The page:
The only food that provides all the nutrients that humans need is breast milk, Hattner said. Breast milk is a complete food. We may add some solid foods to a baby's diet during the first year of life to provide more iron and other nutrients, but there's a little bit of everything in breast milk. No nutritionist would accept a diet based exclusively on potatoes.
Nor would they recommend a single coconut, kale, seaweed, or yogurt. There's a reason why the United States dietary guidelines recommend eating a variety of vegetables, grains, proteins, fruits and oils. Eat any of these fruits on their own and you'll soon have the same nutritional deficiencies as you would with a potato. Variety is important and, in this case, it's vital.
So don't just eat a baked potato, but also fill it up with other healthy things. Like berries, most beans are highly nutritious. Black (turtle), red (kidney), pinto and soy top the lists of so-called superfoods by many nutritionists. This is probably the best source of calcium and iron on the island.
Beans are also a versatile island food, since once dried they can be preserved for a long time. And if you're alone on the island, why worry about flatulence? While most leafy greens will be good for you, kale is particularly rich in vitamins, minerals and fiber. You can boil the stalks to get a simple vegetable broth. Kale was obtained from wild cabbage and its close cousins include broccoli, Brussels sprouts, cauliflower, cabbage, collards, kohlrabi, kohlrabi, mustard and rapini.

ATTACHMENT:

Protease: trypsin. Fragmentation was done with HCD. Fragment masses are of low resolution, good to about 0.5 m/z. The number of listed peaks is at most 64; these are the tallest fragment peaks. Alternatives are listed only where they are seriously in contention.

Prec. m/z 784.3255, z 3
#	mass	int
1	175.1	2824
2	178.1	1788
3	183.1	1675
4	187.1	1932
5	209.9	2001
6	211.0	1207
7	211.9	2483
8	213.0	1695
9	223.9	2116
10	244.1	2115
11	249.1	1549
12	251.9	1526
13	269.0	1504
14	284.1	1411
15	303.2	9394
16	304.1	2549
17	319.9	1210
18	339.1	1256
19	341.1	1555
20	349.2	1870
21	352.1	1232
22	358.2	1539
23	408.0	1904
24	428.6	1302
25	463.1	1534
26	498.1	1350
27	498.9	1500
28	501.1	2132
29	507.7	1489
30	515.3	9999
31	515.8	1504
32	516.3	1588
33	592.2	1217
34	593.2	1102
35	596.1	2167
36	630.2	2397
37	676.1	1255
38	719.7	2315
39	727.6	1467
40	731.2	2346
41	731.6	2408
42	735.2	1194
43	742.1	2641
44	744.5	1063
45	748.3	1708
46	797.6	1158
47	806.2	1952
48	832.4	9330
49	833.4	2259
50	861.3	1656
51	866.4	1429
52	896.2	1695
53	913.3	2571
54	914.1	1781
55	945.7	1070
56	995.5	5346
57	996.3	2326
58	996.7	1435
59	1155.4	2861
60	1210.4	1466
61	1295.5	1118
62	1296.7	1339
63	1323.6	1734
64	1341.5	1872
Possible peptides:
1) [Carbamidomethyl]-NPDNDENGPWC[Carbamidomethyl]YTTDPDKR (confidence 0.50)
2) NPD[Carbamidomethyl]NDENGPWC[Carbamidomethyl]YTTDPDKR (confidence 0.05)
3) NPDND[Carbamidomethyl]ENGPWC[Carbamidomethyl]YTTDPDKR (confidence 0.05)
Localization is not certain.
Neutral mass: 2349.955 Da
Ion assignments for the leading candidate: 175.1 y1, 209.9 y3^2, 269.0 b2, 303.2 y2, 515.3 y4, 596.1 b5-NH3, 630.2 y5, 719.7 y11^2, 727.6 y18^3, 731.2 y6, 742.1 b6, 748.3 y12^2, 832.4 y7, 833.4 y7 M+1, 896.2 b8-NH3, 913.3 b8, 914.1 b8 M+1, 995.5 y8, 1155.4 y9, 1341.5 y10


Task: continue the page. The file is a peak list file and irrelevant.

Like berries, cantaloupe is tasty and nutritious. Although it's a little high in sugar, it's too good a source of vitamins A and C and potassium to pass up. Their lack of fat and lower glycemic load index make melons a slightly better choice than bananas. Choose if they are available for collection.
Few foods match berries in flavor, vitamin content and antioxidant power. Add to this list the kiwi, which was once called Chinese gooseberry, but which was changed for marketing reasons. Kiwis have more vitamin C than oranges and almost as much potassium as a banana. Watch out for poisonous berries, such as holly, frankberry, and bamboo berry.
Even the laziest of us can harvest what is washed ashore. Seaweed, alaria and lavender (kombu, wakame and nori in Japanese cuisine) are among the most common. Algae are loaded with vitamins and minerals. Once dry, it will also last for months.
Seaweed is a regular part of the Asian diet, and most Japanese households have four or five types available. Even if you avoid sushi, you've eaten seaweed in ice cream. Irish moss (carrageenan) is a thickening agent. It's not a good idea to eat the same food every day, although in a severe SHTF situation you're probably only dependent on one or two types of food to survive.
If you've eaten so much of some food that you actually got sick and couldn't eat it again, here's what could happen if you depended on just one food to survive.